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Petition to Ditch Online Political File System Gets Its Due

Stations propose aggregated rate compromise which is opposed by a public interest group

In addition to general input about the FCC’s online political file system, the commission is also asking for public input on a petition filed by a group of large television station owners asking the commission to rethink the online political file requirement altogether. They don’t believe it’s in the public interest to require stations to disclose online specific, spot-by-spot ad rate information.

During the month leading up to the Nov. 6, 2012 general election, stations uploaded nearly 27,000 documents to political files, peaking at 1582 documents uploaded on Nov 5, according to the FCC. In addition, the public file has attracted over 2.5 million page views on 500,000 unique visits to the site. The busiest day was Sept. 11, 2012, on which the site attracted 5,296 visits.

In the petition, filed in 2012, the stations argue that online disclosure of sensitive pricing information is anti-competitive, disrupts markets and is not contemplated by current campaign finance disclosure laws. As an alternative, the petition proposes the FCC continue to require stations make rate information available in hard-copy form in their local political files and allow stations to “opt-in” to post the aggregate amount of money spent by a political ad sponsor online, rather than the specific rate.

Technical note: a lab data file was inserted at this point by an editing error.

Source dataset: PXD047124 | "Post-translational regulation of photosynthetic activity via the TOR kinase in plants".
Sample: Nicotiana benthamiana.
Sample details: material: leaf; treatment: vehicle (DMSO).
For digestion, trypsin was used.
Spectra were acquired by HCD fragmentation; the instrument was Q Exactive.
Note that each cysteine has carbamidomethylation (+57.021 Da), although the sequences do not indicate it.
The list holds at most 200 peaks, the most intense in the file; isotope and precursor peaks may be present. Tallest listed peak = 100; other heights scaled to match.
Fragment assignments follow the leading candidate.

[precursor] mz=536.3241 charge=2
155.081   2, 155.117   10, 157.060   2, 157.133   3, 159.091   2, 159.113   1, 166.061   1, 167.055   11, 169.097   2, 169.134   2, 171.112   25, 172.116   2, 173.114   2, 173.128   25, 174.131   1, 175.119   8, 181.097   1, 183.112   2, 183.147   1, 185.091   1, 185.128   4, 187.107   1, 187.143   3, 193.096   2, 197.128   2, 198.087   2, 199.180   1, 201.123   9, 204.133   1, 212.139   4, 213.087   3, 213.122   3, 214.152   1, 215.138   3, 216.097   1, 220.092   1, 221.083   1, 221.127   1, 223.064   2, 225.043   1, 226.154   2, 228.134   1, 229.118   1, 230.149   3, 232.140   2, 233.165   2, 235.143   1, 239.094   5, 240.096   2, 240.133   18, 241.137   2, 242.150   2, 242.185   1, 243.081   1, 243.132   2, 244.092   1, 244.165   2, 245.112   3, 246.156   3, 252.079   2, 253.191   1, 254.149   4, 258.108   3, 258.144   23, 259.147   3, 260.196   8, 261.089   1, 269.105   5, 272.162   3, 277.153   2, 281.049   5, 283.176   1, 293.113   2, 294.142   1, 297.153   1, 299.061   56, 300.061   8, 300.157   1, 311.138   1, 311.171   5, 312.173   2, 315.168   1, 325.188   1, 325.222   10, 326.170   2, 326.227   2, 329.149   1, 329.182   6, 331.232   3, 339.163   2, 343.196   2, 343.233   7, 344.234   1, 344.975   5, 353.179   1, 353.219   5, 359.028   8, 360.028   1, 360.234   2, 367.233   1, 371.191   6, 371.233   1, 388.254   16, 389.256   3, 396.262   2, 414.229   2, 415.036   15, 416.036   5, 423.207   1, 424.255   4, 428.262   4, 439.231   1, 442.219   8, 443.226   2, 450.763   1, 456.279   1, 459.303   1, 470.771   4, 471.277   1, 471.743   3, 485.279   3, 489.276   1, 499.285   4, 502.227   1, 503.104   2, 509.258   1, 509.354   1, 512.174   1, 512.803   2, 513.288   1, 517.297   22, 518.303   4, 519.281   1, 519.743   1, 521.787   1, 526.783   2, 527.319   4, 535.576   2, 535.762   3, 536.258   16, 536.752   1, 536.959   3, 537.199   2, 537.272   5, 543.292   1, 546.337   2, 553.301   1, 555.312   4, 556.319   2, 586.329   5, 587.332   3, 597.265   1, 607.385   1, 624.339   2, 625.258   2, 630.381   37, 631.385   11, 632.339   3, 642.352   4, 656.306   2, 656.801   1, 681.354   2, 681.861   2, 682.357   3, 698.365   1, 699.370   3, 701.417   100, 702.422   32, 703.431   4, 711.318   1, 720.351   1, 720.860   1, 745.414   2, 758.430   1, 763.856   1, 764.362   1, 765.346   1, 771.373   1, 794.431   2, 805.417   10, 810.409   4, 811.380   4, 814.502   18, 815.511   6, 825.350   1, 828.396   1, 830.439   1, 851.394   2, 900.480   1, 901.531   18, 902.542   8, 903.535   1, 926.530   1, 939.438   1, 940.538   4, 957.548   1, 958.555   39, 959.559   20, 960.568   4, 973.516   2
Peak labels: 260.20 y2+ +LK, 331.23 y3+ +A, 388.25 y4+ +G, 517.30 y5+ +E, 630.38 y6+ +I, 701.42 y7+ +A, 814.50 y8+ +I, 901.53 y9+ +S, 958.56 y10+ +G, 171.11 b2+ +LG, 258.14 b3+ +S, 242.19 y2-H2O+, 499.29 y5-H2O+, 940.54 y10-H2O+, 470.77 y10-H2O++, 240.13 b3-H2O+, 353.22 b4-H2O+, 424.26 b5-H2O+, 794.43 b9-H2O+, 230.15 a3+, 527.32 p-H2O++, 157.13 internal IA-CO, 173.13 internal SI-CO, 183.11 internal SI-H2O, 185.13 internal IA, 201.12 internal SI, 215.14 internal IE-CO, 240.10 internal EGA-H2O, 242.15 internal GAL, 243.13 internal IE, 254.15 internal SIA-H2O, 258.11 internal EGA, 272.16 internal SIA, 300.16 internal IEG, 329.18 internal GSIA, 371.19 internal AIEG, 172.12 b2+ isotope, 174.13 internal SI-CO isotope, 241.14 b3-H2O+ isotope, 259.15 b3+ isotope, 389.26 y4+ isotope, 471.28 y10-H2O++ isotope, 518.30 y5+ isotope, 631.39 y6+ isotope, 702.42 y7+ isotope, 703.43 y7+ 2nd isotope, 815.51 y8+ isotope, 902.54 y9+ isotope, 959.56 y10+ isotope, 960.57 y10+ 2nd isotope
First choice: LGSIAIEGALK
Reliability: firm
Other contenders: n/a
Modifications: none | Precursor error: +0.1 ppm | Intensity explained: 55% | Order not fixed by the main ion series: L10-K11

The Public Interest Public Airwaves Coalition opposes the petition, arguing that just posting aggregate data gets around what the commission is trying to accomplish — namely to modernize its reporting systems. Plus, the public can’t really tell from aggregated data whether stations are meeting their legal obligations with respect to lowest unit rate, equal time and public disclosure of the sources of political ads, according to the group. PIPAC also says the station proposal makes it harder for the public to find information, arguing that slogging through paper files is hard.

The FCC seeks comment on whether the voluntary nature of the proposal would affect the usefulness of the data and whether there are other mechanisms the agency should consider to improve public access to political ad data.

Comments to MB Dockets 00-168 and 00-44 are due by Aug. 26 and replies by Sept. 23. Federal Register publication triggered the comment deadlines.